the organising Member State shall provide a secure area at the departure airport in order to ensure a discrete gathering and safe boarding of the returnees. This area shall also secure the arrival of the aircraft of any other Member State, which is transporting returnees to join the joint flight;

(d)

if a joint flight has to stop over at an airport of another Member State for the collection of returnees, it is the responsibility of that Member State to provide for a secure area at the airport;

(e)

the representatives of the participating Member State shall hand over the returnees, for whom they are responsible, to officials of the Member State of the present location, who will usually be from the organising Member State. The representatives of the participating Member States shall indicate, if need be, which of the returnees have expressed their intention not to board the aircraft and in particular which of them need special attention due to their physical or psychological condition;

(f)

the Member State of the present location of the removal operation is responsible for the performance of any sovereign power (e.g. coercive measures). The powers of the escorts from other participating Member States are limited to self-defence. In addition, in the absence of law enforcement officers from the Member State of the present location, or for the purpose of supporting the law-enforcement officers, the escorts may take reasonable and proportionate action in response to an immediate and serious risk in order to prevent the returnee from escaping, causing injury to himself or to a third party, or damage to property.

2.2.   Check-in, boarding and security check before take-off

The arrangements as regards check-in, boarding and security checking before take-off shall be as follows:

(a)

the escorts of the Member State of the present location are responsible for checking in and for assisting in passing control areas;

(b)

all returnees shall undergo a meticulous security search before they board a joint flight. All objects that could be a threat to the safety of individuals and to the security of the joint flight shall be seized and placed in the luggage hold;

(c)

‘the returnee's luggage shall not be placed in the passengers’ cabin. All luggage placed in the hold shall undergo a security check and be labelled with the owner's name. Anything that is considered as dangerous according to the rules of the International Civil Aviation Organisation (ICAO) shall be removed from luggage;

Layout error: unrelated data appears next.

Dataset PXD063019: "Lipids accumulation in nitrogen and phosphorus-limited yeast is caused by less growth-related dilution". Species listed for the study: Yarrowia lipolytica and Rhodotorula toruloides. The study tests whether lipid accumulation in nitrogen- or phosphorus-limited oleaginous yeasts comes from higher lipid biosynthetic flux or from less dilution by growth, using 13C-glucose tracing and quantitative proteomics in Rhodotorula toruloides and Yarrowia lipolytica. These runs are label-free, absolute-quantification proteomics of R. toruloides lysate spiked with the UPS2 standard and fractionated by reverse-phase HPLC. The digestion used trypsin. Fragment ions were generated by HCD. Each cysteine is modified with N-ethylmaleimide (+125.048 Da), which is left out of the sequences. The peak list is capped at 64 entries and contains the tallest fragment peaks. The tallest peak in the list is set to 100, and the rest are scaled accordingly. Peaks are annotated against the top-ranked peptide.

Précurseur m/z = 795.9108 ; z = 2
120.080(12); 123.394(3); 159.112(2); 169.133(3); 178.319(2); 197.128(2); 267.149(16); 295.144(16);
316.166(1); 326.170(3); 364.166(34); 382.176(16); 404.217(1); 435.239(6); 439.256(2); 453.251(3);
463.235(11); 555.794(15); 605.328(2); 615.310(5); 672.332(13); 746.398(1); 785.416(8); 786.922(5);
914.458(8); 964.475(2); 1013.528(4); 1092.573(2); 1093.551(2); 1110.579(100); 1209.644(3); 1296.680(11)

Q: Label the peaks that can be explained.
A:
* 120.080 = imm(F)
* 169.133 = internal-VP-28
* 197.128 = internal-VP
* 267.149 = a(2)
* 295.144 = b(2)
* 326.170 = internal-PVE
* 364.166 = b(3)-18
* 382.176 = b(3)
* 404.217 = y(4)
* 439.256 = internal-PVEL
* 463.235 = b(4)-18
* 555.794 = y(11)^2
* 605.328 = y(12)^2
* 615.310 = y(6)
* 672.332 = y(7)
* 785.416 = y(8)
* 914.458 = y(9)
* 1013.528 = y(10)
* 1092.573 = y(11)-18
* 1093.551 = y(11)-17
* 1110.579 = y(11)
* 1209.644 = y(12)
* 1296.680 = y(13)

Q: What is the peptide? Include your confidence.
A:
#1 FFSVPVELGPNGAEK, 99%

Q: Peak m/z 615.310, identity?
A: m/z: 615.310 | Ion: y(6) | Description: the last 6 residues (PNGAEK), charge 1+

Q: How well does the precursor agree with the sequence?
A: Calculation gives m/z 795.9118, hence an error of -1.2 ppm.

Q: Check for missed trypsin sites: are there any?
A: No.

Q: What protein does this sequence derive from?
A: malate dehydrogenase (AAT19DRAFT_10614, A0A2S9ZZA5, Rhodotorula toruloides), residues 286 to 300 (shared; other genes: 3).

(d)

money and valuable objects shall be placed in a transparent covering labelled with the owner's name. The returnees shall be informed about the procedure regarding objects and money that have been put aside;

(e)

for each removal operation the organising Member State shall determine the maximum authorised weight of luggage for each returnee;

(f)

All returnees shall be boarded onto the joint flight by personnel of the Member State of the present location and, where appropriate, assisted by the escorts for the removal operation.

3.   IN-FLIGHT PROCEDURE

3.1.   Security measures on board the aircraft

During the flight the following security measures on board the aircraft shall apply:

(a)

the head of the removal operation of the organising Member State shall define an overall security and surveillance plan to be implemented on board the aircraft (movements within the cabin, meals, etc.). All escorts must be informed about the security and surveillance plan before the beginning of a removal operation;

(b)

in cases where returnees are of different nationalities, they shall be seated in the passengers' cabin according to the Member State responsible for effecting their removal and according to their final destinations;

(c)

seatbelts shall be kept fastened throughout the entire duration of the flight;

(d)

in the event of a major incident on board (i.e. disruptive behaviour likely to jeopardise the completion of the operation or the safety of those on board the flight), the head of operation of the organising Member State, in close liaison with or under instruction of the flight captain, shall be in charge of the operational command to restore order.

3.2.   Use of coercive measures

Coercive measures shall be used as follows:

(a)

coercive measures shall be implemented with due respect to the individual rights of the returnees;

(b)

coercion may be used on individuals who refuse or resist removal. All coercive measures shall be proportional and shall not exceed reasonable force. The dignity and physical integrity of the returnee shall be maintained. As a consequence, in case of doubt, the removal operation including the implementation of legal coercion based on the resistance and dangerousness of the returnee, shall be stopped following the principle ‘no removal at all cost’;

(c)

any coercive measures should not compromise or threaten the ability of the returnee to breathe normally. In the event that coercive force is used, it shall be ensured that the chest of the returnee remains in upright position and that nothing affects his or her chest in order to maintain normal respiratory function;

(d)

the immobilisation of resisting returnees may be achieved by means of restraints that will not endanger their dignity and physical integrity;

(e)

the organising Member State and each participating Member State shall agree on a list of authorised restraints in advance of the removal operation. The use of sedatives to facilitate the removal is forbidden without prejudice to emergency measures to ensure flight security;